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#371739 - 12/31/06 07:24 PM Re: Would you rather...
Antonius Hamus Offline
2000 Post Club Member

Registered: 05/24/05
Posts: 2230
No problem... I'll make it easier to follow:

Beethoven, for example, wasn't willing to be forgotten, nor did he dumb down his music to reach a wider audience. Reaching a wider audience wouldn't have helped him reach "immortality", anyway: it was the deeper effect of Beethoven's uncompromising music that did the trick (along with the persistent support of the true connoisseurs of the 19th century).

Convoluted? It really contained only a couple of simple ideas.

The connoisseurs were Liszt, Wagner, and the other few (Mendelssohn pehraps). There are always only a few, or relatively few conoisseurs out there at one particular moment or age (maybe you're one, but you just need to get rid of your fear of elitism, and join the club). Anyway, sometimes these few conoisseurs manage to 'immortalize' the supported artist (Beethoven or whomever) by making them a part of the curricula of most schools and colleges (or making sure that others do it). Sometimes they *don't* manage the feat, but the artist's work will live on with as much true vigour *either way*, *if* the always relatively small circle of connoisseurs manages to keep the artist's work available (in-print, whatever) without the help of schools and masses in this market democracy of a world. Often they do manage it.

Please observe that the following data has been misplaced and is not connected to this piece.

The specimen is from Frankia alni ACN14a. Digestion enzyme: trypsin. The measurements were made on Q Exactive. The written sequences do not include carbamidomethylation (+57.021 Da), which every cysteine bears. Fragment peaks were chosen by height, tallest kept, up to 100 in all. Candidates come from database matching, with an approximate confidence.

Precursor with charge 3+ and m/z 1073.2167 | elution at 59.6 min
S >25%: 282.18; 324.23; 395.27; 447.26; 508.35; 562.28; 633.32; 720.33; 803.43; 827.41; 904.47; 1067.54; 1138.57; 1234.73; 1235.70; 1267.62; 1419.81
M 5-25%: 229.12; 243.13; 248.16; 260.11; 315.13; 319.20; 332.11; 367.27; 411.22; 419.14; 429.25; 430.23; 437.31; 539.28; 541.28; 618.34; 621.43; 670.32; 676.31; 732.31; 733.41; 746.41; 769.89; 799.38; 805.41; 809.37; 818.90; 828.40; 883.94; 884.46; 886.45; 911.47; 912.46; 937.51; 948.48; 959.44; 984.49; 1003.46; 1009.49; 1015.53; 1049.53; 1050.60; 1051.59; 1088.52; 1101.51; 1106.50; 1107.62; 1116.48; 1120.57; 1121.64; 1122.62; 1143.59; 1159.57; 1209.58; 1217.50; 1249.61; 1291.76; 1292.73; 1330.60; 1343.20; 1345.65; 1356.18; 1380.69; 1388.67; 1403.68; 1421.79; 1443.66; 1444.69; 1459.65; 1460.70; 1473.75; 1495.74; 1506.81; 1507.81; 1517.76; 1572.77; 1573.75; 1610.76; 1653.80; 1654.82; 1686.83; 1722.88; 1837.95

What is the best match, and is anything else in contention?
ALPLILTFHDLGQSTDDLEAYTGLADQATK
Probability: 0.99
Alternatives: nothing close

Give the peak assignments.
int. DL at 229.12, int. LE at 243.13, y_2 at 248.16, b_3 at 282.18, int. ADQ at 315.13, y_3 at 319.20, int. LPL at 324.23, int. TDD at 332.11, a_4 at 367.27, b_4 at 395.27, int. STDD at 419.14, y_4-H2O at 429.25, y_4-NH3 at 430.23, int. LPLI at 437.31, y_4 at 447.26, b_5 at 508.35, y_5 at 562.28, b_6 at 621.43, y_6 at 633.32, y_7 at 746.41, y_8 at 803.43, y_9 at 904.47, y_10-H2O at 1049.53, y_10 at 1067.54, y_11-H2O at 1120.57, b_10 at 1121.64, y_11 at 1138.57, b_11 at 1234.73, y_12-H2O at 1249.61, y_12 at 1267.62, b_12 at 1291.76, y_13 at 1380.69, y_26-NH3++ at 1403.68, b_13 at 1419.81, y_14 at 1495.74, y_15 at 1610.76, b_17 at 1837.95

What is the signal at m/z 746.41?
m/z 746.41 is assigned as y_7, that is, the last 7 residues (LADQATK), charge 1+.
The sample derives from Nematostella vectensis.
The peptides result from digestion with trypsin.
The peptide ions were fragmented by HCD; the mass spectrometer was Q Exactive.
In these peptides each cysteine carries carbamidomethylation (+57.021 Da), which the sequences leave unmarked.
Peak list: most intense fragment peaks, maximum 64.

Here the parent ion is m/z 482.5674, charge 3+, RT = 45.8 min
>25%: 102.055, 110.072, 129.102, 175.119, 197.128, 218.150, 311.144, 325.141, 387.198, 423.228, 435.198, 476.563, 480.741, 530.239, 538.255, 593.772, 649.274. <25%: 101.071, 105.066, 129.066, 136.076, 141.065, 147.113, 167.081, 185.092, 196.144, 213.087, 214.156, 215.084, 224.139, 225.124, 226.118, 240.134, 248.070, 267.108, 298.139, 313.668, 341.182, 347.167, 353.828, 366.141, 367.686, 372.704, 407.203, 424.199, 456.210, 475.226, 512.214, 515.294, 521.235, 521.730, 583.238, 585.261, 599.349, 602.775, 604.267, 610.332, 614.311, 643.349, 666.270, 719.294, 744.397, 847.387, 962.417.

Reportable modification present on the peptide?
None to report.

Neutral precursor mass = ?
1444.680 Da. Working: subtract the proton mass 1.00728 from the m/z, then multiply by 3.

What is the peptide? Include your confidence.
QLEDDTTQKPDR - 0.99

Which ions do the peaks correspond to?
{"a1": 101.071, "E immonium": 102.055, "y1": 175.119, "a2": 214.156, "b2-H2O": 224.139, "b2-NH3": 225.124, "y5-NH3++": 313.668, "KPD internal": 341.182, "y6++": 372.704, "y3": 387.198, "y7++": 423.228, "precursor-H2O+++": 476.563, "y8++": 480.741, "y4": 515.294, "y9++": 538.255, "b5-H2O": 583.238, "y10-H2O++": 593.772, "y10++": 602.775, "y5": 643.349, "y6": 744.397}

As for Harry's becoming a classic, we'll see, but I bet it won't... On the other hand, Raf's a classic already, in the small circles, and will be forever.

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#371740 - 12/31/06 07:35 PM Re: Would you rather...
ecm Offline
1000 Post Club Member

Registered: 09/08/05
Posts: 1276
Loc: Republic of Macedonia
I don't care about income.
I care about what makes me feel good that I do. Music and piano is what makes me feel alive.
I will care about income when I have children in 15 years... \:D